Guaranteed Hyperinflation: Expect Another Big Year for Precious Metals

 |  Includes: GLD, SLV, SLW, SPY
by: Hyperinflation

Earlier this year, the senate passed a 1.1 trillion dollar increase in government spending, increasing the budget for healthcare, education, law enforcement and defense, among other appropriations. If our mounting record budget deficits weren't enough, the proposed increase in our already dangerously large debt ceiling (13.3 trillion) will most certainly have catastrophic consequences in the near future. The new ceiling will be approximately 14 trillion, a number that will be reached by early to mid-2011 if debt accumulation continues at the rate seen in 2009-2010.

We are all but guaranteed a hyperinflationary great depression (hyperinflation with unemployment exceeding 25%). This is becoming eerily similar to the hyperinflation in Weimar, at least as fiscal recklessness goes. As far as money printing goes, we will most likely see QE2 announced before year end. Though this will likely differ from QE1, I think it will be many times more dangerous. This time around the Fed has hinted at more asset purchases, namely U.S Treasuries. Monetizing our debt is nothing short of a pure injection of inflation into the economy. If this is combined with more fiscal stimulus, QE2 could be the straw that breaks the camel's back.

Echoes from Weimar

The early stages of the hyperinflation were characterized by large influx of foreign capital. Weimar was financially and economically depleted due to the war, more specifically as a result of the Treaty of Versailles. The U.S., on the other hand, is financially and economically depleted due to its lack of manufacturing base, lack of consumer savings, which fuels capital formation (real economic growth and viable job creation are only possible because of this), enormous trade and budget deficits, destructive monetary policy, etc.

click to enlarge images

Click to enlarge

Of course the U.S. has been able to print and squander trillions without any immediate consequences because they maintained world reserve currency status, delaying the inevitable consequences of such actions to a later date. This will be greatly exacerbated as each year passes. The NPV (net present value of all our unfunded liabilities) is currently around *200 trillion(!) with these know-nothing politicians just wanting to spend more.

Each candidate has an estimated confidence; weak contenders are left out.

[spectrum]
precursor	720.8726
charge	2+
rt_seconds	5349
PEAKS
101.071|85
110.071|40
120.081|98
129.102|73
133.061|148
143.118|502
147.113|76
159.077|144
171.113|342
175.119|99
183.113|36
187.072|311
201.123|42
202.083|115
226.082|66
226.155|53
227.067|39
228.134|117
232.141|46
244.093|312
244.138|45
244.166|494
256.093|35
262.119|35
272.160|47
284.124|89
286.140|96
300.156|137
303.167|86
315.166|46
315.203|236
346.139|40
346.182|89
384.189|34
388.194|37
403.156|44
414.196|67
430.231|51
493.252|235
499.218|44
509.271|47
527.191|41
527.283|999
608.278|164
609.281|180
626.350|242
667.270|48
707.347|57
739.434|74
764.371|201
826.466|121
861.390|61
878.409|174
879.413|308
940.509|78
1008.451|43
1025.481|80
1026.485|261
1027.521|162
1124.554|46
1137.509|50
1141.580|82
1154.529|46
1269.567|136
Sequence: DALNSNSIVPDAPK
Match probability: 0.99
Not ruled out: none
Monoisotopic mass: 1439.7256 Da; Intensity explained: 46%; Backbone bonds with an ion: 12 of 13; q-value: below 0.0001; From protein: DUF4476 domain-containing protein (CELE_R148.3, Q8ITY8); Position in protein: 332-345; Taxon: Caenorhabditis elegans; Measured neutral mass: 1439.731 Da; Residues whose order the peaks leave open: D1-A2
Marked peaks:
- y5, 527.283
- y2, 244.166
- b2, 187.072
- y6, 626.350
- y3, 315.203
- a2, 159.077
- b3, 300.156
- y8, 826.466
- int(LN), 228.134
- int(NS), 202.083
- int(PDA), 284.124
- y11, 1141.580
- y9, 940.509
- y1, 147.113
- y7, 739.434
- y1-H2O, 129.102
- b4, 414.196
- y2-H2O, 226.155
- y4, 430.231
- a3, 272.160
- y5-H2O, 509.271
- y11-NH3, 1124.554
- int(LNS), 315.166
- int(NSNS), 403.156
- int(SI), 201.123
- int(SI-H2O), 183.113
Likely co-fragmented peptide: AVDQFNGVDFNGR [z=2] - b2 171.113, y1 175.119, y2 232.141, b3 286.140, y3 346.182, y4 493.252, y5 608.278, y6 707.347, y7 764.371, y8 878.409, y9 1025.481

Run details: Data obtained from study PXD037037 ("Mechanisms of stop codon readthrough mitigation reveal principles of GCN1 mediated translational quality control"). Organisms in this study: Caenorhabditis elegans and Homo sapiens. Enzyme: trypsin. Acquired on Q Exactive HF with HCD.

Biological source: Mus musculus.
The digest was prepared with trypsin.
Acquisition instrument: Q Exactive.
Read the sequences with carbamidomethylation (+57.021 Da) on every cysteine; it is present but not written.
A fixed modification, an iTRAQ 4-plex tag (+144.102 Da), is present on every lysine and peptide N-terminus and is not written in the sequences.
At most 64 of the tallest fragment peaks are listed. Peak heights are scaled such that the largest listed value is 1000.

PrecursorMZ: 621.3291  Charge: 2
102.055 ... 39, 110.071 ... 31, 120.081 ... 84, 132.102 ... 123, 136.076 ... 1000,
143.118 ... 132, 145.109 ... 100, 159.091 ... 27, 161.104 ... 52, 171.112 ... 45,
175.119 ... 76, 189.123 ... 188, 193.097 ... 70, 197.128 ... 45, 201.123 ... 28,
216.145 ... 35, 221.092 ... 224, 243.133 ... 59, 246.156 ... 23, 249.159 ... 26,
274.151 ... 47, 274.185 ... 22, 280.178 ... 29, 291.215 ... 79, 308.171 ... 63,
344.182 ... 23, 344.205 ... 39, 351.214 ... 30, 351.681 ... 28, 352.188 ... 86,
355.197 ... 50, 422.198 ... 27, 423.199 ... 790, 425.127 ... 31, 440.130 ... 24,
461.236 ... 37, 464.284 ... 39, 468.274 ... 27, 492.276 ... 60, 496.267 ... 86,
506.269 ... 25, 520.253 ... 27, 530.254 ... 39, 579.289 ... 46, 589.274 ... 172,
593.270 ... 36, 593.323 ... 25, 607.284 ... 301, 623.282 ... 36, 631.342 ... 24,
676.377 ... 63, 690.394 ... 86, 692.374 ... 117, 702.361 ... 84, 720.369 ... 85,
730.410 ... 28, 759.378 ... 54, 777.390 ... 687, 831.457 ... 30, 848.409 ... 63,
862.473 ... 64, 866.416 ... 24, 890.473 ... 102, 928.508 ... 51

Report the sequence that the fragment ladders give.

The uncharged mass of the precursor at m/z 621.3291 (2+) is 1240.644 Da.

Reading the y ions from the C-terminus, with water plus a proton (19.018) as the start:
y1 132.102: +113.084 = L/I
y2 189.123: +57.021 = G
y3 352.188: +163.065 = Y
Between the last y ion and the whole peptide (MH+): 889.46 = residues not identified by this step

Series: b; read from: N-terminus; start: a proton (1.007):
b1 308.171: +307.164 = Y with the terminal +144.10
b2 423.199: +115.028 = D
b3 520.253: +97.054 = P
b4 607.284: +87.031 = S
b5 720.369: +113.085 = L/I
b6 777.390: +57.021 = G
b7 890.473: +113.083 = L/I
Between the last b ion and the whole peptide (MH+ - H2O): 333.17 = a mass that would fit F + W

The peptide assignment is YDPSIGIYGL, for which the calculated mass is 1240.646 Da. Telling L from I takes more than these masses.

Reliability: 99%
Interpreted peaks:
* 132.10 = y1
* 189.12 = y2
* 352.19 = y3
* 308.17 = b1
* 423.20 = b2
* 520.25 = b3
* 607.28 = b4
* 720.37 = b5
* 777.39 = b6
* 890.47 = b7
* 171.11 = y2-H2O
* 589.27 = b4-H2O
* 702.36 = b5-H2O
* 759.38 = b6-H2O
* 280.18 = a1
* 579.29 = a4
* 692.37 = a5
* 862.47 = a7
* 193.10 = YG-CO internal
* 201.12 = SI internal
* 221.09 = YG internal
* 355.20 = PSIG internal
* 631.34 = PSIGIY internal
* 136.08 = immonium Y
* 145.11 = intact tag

This is most certainly a recipe for disaster, with the only remedy being to default. This is very unlikely to happen, however, as Barack Obama ran on the slogan "change". Not to mention that he knows nothing about economics nor do his advisors. He has actually convinced himself that he can create jobs by spending more and more money. It does make sense, considering that he exemplifies socialism to the utmost degree. Instead of being responsible and cutting social security (now in the red), Medicare, Medicaid and defense, Obama and his cronies want more spending. His slogan should be "we will spend our way to prosperity".

By taking a brief look at the chart above, one could argue that there is still time to repair this damage. But 2010-2011 will see that the deficit as a percentage of expenditures shoot up over 52%. To think that this is the damage created through fiscal policy alone should scare most people into putting at least 10% of their assets in gold or silver or other commodities, which will rise faster than inflation.

Expect another big year for the precious metals in 2011 as the following are some catalysts to fuel continued price appreciation:

  • If the debt ceiling is raised again.
  • QE2 is announced.
  • Another round of bailouts - specifically the FHA.
  • Increase in mortgage defaults - something to watch in 2011 as ARMS reset.

Aside from owning physical precious metals, futures are the ideal way to profit from the resumption in the commodity bull market (which will be driven more by inflation than demand as all industrialized countries around the world have fallen prey to Keynesian doctrine, making this a worldwide currency crisis). Other vehicles for those wishing to avoid futures include ETFs holding the physical assets (though many have questionable auditing), such as silver (NYSEARCA:SLV) or gold (NYSEARCA:GLD). A great way to get leverage to the price of gold or silver is through mining companies or the gold miners ETF (NYSEARCA:GDX). Precious metal royalties have reduced mining risk but leverage the underlying commodities, providing some middle ground between physical metals and the metal ETFs vs. futures. Some gold royalty companies are Royal Gold (NASDAQ:RGLD), Franco-Nevada (FFNVF.PK), while Silver Wheaton (NYSE:SLW) is the only legitimate silver royalty companies. For long-term investors these vehicles have the overlooked advantage of being inflation resistant as far as input costs go. Individual miners, on the other hand, will have rising energy (oil) and capital equipment prices.

Another similarity to Weimar is the massive increase not only in the money supply but the monetary base (pictured below). This tool will keep the banks afloat and will allow them to begin lending again. Remember, the real definition of inflation is an unnecessary increase in the supply of money and credit.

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*- according to the congressional budget office

Disclosure: Author is long SLW